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Should You Buy This Juggernaut Asset Manager?

Earlier this month, BlackRock (NYSE: BLK), the world's biggest asset manager, reported third-quarter revenue and earnings that handily beat analysts' estimates. Beyond all that good news, the company boasts a market-beating 1.8% dividend yield compared to the S&P 500's 1.3%. But is it a dividend stock that investors should add into their portfolio?

To answer that question, let's take a closer look at BlackRock's operating results, balance sheet, and valuation.

Image source: Getty Images.

BlackRock keeps on winning for shareholders

With the S&P 500 closing at another record high last week amid corporate earnings reports that exceeded forecasts, it should come as little surprise that BlackRock posted robust operating results in the third quarter.

BlackRock's assets under management (AUM) surged 21.2% from a year earlier to $9.46 trillion from $7.81 trillion. And what's encouraging is that while $1.15 trillion of this increase was due to equity market appreciation, another $455 billion was because investors put their money into the company's funds. This signals that its reputation as the top asset manager in the world remains intact.

BlackRock's increase in AUM over the past year helped drive a 15.6% increase in revenue in the third quarter to $5.05 billion. The results beat average analyst revenue estimates of $4.82 billion.

Increased AUM also helped widen the company's profit margin, or net margin, by almost 100 basis points to 33.5%, contributing to the 18.8% increase in non-GAAP (adjusted) earnings per share (EPS) of $10.95 in the third quarter. This was 11.6% higher than analysts' estimates of $9.81.

And with Fundstrat Global Advisors' Tom Lee forecasting the S&P 500 to end this year at 4,800, there is still some room for BlackRock's AUM to grow. This also implies that its revenue and earnings could rise yet more, which is good news for its shareholders.

A defensive balance sheet

Based on its operating results, BlackRock is a fundamentally strong stock. But can the same be said of its balance sheet? To find out, let's look at the interest coverage ratio, which is a measure of how much money a company generates to pay its interest expenses based on earnings before interest and taxes (EBIT).

BlackRock's interest coverage ratio improved from a lofty 29.9 in the first nine months of last year to 40.1 in the same period this year.

This means that, for the company to be unable to pay its interest costs, its EBIT would need to fall 97.5%, its interest expenses would need to increase exponentially, or a blend of the two would need to materialize.

Although these reverses aren't impossible, they aren't very plausible given that BlackRock is poised to benefit from the trend of gradually rising equity prices. Even inevitable bumps in the road in the stock market probably wouldn't jeopardize its status as a going concern considering the strength of its balance sheet.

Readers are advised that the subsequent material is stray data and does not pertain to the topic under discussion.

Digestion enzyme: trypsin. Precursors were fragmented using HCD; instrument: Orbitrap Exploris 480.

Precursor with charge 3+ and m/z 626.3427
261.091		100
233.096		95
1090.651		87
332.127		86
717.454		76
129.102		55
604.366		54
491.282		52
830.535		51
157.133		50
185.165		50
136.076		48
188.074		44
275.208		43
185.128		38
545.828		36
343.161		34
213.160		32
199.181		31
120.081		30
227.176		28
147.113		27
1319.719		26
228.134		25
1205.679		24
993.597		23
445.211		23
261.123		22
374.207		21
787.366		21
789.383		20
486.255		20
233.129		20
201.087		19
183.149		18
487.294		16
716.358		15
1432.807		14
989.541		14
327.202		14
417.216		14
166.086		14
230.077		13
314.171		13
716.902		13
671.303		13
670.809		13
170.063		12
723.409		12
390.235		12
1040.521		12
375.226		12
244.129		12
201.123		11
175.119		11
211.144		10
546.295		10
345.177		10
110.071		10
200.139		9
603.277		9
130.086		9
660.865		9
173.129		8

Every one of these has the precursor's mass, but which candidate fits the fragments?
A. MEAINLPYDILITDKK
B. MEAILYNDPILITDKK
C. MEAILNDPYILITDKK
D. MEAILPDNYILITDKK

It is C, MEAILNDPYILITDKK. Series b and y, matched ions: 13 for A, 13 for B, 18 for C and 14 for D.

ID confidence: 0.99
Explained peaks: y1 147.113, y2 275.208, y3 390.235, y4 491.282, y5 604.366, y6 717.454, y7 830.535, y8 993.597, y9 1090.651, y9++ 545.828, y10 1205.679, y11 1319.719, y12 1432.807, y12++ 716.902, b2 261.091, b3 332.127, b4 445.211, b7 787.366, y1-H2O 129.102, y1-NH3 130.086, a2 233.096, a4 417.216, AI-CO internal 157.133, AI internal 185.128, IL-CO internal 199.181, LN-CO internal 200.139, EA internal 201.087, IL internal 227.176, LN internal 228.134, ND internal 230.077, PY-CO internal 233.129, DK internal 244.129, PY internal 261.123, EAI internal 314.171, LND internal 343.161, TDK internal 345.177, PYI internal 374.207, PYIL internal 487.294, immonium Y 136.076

A safe and growing dividend

BlackRock's healthy balance sheet also serves a purpose beyond ensuring that the company will likely be in business years from now. Its balance sheet, along with consistent profitability, have enabled the company to raise its dividend for 12 consecutive years. And that dividend growth streak appears as though it has plenty of fuel left in the tank.

That's because its payout ratio -- how much of net income it devotes to dividends -- will rise just a bit from a modest 42.9% in 2020 to the the mid-40% range this year, a level still on the conservative side. This leaves BlackRock with plenty of room to afford its payout even in the event of a market downturn, which would temporarily lower revenue and earnings.

And with analysts forecasting 14% annual earnings growth during the next five years, the company should be able to continue delivering low-double-digit annual dividend increases in that period. This kind of growth potential, along with a safe and market-beating 1.8% dividend yield, is what makes BlackRock a buy, provided it's trading at a fair valuation.

Top-notch quality at a fair price

At $931 a share, the company trades at a forward price-to-earnings ratio of 22.5 based on the $41.35 in adjusted EPS that analysts expect over the next four quarters. This means that BlackRock is priced at only a slight premium to the S&P 500, which is trading at a forward P/E ratio of 21.3.

Despite all of the characteristics that make it an ideal dividend growth stock, the stock doesn't appear to be overpriced. That's why dividend growth investors should consider adding BlackRock to their portfolio.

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Kody Kester owns shares of BlackRock. The Motley Fool has no position in any of the stocks mentioned. The Motley Fool has a disclosure policy.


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